St. JAMES’ CHURCH, STONEHAVEN
The Stonehaven Chorus were in particularly fine voice in St James’ Church on Sunday for their annual Spring Concert, part of their ongoing 70th Anniversary Celebrations.Their sheer enthusiasm blazed forth in the opening piece, a setting of Psalm 150, in Latin, Laudate Dominum, composed by the choir’s conductor Ralph Jamieson. It was a dazzlingly colourful life affirming work whose text praises God with the sounds of a host of musical instruments – ‘Praise Him with the sound of the trumpet’. It goes on to mention psaltery and harp, timbrel and dance, strings and organs, loud and high sounding cymbals. Ralph Jamieson includes several of these in his score, trumpets and organ certainly, along with horns and yes at one point, a loud cymbal crash. It opened with xylophones played by Isabel John and Chris Overton and later along with joyous colourful swirls and eddies of choral sound, piano, timpani and at the end, deep organ. And of course that cymbal crash!
The second piece in the concert was very much darker, concentrating not on life but on death. This was Henry Purcell’s Music for the Funeral of Queen Mary, wife of William of Orange who died in 1694. Each of the choral sections was preceded and followed by a Brass Canzona a kind of brass chorale with timpani played so meaningfully by Isabel John. These instrumental interludes sounded rich and dignified even if sombre and the choral sections accompanied on organ played by Antony Baldwin concluded with wonderfully rich chordal singing in the Anthem, Thou Knowest Lord. The chorus sounded resplendent in this.
Benedicite by Vaughan Williams is another life affirming piece. All sorts of natural wonders are encouraged to praise the Lord, everything from Sun, Moon and Stars, Wind, Frost, Mountains and Seas the Children of Men – everything in fact. In this piece all the performers, instrumentalists and choir were brought together in a splendid clarion call of praise. One of our special guest soloists Moira Docherty rejoiced in a marvellous solo extravaganza in the later part of the piece. Soaring above the joyous choral and instrumental performers she was fantastic – and her top notes at the end of the work – oh wow!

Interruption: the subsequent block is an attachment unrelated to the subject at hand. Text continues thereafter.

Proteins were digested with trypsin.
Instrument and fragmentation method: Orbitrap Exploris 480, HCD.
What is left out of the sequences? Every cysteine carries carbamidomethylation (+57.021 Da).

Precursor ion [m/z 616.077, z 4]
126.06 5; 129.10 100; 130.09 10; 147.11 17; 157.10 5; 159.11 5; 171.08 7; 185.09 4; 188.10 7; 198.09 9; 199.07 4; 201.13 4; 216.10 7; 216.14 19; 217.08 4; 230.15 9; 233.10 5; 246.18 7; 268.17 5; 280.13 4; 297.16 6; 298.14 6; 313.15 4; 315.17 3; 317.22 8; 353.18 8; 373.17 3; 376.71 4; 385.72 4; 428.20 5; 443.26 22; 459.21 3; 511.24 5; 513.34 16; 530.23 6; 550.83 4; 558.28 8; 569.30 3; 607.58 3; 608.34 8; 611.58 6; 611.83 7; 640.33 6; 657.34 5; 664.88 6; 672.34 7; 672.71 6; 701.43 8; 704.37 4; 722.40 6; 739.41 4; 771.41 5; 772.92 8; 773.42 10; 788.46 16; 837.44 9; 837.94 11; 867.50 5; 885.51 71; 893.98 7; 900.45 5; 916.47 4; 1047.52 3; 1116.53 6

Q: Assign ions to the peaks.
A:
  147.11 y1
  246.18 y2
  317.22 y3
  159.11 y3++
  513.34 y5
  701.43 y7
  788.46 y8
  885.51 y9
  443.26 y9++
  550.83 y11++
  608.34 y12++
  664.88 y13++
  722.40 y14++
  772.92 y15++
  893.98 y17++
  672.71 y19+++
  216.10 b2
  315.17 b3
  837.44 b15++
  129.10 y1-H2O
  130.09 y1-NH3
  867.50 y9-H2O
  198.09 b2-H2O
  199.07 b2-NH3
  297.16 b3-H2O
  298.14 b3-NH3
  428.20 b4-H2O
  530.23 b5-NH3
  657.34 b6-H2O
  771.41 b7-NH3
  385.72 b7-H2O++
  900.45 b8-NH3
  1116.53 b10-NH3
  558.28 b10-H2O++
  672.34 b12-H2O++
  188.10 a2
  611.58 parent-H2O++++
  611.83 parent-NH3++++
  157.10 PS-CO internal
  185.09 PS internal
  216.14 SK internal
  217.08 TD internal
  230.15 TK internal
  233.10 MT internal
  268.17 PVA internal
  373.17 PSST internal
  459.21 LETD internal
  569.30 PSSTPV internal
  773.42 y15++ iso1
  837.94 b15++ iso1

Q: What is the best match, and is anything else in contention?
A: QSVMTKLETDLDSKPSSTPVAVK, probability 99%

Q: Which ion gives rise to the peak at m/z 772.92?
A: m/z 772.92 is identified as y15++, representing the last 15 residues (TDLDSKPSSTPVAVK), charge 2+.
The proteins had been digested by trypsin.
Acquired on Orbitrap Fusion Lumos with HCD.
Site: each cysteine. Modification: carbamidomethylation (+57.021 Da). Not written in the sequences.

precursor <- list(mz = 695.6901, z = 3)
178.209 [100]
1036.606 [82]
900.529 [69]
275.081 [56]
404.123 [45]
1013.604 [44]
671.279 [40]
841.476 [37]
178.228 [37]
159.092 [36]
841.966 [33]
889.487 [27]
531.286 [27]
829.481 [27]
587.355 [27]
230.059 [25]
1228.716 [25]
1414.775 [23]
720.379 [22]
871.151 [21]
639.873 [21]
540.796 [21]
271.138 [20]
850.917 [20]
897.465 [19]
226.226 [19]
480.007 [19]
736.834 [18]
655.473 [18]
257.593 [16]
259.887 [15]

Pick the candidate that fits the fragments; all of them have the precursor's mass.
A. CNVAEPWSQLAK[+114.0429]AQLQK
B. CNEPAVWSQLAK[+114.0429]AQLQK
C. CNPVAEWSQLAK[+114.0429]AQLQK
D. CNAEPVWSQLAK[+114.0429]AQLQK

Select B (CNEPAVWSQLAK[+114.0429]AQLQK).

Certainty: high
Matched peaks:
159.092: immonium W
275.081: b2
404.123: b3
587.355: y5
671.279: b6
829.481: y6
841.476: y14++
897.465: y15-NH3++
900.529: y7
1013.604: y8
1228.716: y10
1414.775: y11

The second half of the concert was devoted to one of the finest musical works ever composed, Mozart’s Requiem. Although we cannot be sure how much of it was actually composed by Mozart himself as the excellent programme note explained, I tend to agree with Beethoven who is claimed to have said, ‘If Mozart did not write the music, then the man who wrote it was a Mozart’.
Organ, brass and timpani provided the orchestral backing carefully selected for each section of the work as required. What really hit me in the face though was the absolutely magnificent choral singing given to us throughout the entire work by the Stonehaven Chorus. To my astonishment, the male chorus were better, more powerful more exciting than I have ever heard them or in many other choirs for that matter. The basses at the beginning really hit home. Later on there was beautiful transparent singing from the female voices – just lovely. The four soloists were excellent in the quartets – often deliciously well balanced. In solo sections soprano Moira Docherty and tenor Paul McKay really shone forth. Altogether it was a totally captivating performance and if Ralph Jamieson had chosen at times rather slow tempi, they were not quite as slow as a famous recording made by Leonard Bernstein near the end of his career – and you can’t say better than that. So well done everybody!